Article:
Trina Robbins says she was an ungrateful child. But she's making up for that now. Growing up in Queens, New York, the young Robbins - like many children of Jewish immigrants - was uninterested in learning Yiddish, her father's first language.
A story about a Persian Jewish family's struggles in post-revolution Iran has been chosen by the Jewish Community Library as its One Bay One Book selection for 2017-18. "The Septembers of Shiraz," by Tehran-born Dalia Sofer, tells the fictional story of a gem dealer, who is imprisoned after the Islamic Revolution of the late 1970s, ...
I try to use this time of reaching the end of the annual Torah reading cycle, and beginning again, as a reminder to keep my relationship to our core book from stagnating. Lacking formidable interpretive skills myself, I'm highly dependent on the insights of others to keep myself engaged and growing.
With much attention awarded to immigration-related issues in recent months, many of us have considered increasingly the Jewish immigrant experience in the United States, particularly since it reflects many of our families' histories. It was in that light that I enjoyed reading three recent novels that focus on the experience of Jewish immigrants in three ...
For many, "summer reading" connotes light fiction. For me, it means the prospect of having a bit more time to read whatever it is that we want to read. Because everyone is different, I'll discuss a few new titles that may be possibilities for readers of varying tastes as the season winds down.
Amos Oz and Fania Oz-Salzberger wrote memorably in their book "Jews and Words" that "ours is not a bloodline, but a text line." But how many of us make the effort to claim our enormous inheritance of centuries of Jewish writing? Fortunately, four excellent recent books help us approach this shared text line.
In transit, on a nightstand or kept close for stolen moments of leisure, collections of short fiction provide a perennial source of pleasure. These three anthologies, which mark their authors' debuts, remind us that short can offer incredible breadth. "The Worlds We Think We Know" contains 20 short works by Dalia Rosenfeld, who was raised ...
In response to the recent political environment, increased attention has been paid to the centrality of the immigrant experience to the Jewish encounter with America. As I enjoy studying history from various perspectives, I want to share three new books that explore dimensions of that experience through different lenses: a neighborhood, cartoons and a movie.
The strength of Israel's literary scene became evident last month when two Israeli titles appeared among the 13 nominees for the 2017 Man Booker International Prize, the world's most prestigious award for literature translated into English. In tribute, I'd like to share a few new novels set in Israel.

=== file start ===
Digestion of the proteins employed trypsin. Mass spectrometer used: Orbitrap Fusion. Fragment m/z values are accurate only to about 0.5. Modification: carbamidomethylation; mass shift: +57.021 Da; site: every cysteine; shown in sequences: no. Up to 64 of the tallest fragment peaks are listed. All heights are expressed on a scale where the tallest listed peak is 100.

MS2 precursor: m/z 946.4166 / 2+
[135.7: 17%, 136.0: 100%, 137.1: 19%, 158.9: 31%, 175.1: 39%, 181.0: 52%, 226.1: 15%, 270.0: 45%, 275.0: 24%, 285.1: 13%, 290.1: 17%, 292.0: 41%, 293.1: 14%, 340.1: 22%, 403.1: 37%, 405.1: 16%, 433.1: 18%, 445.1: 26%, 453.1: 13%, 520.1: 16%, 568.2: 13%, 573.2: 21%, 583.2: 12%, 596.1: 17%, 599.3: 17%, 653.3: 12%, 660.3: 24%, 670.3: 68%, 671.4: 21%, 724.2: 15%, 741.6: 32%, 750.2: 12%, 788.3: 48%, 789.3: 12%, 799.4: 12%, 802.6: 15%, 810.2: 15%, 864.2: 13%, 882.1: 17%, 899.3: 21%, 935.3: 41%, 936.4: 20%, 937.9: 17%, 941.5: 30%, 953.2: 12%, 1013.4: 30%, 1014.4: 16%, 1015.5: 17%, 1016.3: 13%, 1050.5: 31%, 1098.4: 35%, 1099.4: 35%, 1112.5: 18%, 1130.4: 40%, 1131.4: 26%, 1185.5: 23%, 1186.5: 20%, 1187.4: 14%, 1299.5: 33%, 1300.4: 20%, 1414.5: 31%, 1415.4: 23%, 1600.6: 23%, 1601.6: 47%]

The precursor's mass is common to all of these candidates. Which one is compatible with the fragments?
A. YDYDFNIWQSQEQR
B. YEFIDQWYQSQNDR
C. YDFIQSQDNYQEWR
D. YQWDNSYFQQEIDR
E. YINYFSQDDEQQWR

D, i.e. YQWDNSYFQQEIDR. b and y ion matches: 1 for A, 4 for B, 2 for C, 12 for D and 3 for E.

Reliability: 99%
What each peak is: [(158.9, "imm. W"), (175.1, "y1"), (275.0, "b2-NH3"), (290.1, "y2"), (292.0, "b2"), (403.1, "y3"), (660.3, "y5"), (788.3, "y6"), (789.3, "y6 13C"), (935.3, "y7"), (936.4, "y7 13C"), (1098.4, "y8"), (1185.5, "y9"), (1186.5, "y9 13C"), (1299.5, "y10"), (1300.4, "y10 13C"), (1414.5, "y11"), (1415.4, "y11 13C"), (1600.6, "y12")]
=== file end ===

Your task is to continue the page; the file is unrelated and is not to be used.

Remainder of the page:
In 1957, Noam Chomsky's father, William, published " Hebrew: The Eternal Language," but in the five decades since then, we haven't had a similar effort in English to create a concise history of the Hebrew language. Until now.
Singing satirical songs while cross-dressed in Hasidic costume, Pepi Littman was once a controversial star of the Yiddish theater. Littman faded into obscurity after her death in 1930. Today, a young San Francisco-based Yiddish singer called Jeanette Lewicki is key to her revival.
The National Jewish Book Awards were announced last month, and the winner of the Book of the Year award was Rabbi Daniel Gordis' " Israel: A Concise History of a Nation Reborn." Gordis, who made aliyah in 1998, has gravitated from writing on Jewish thought to writing mostly about Israel.
Determined to teach Milwaukee's Eastern European Jews to cook American, in 1901 Lizzie Black Kander and her committee of Jewish clubwomen raised $18 to publish what was to become the most successful fundraising cookbook in U.S. history, according to author Bob Kann.
When you ask Shalom Flash about his paintings, he laughs slightly and then corrects you. He isn't painting; he's color-reading. "It's all just spots of color," Flash says about his prolific body of work, a portion of which is currently hanging at the Jewish Community Library in San Francisco.
Pepi Litman may have been born in the 1800s, but from reading the details of her life, you wouldn't know it. A cross-dressing performer with undeniable Yiddish swagger, Litman toured Eastern Europe with her vaudeville theatre troupe, singing songs about politics, archaic religions and the death of bureaucracy.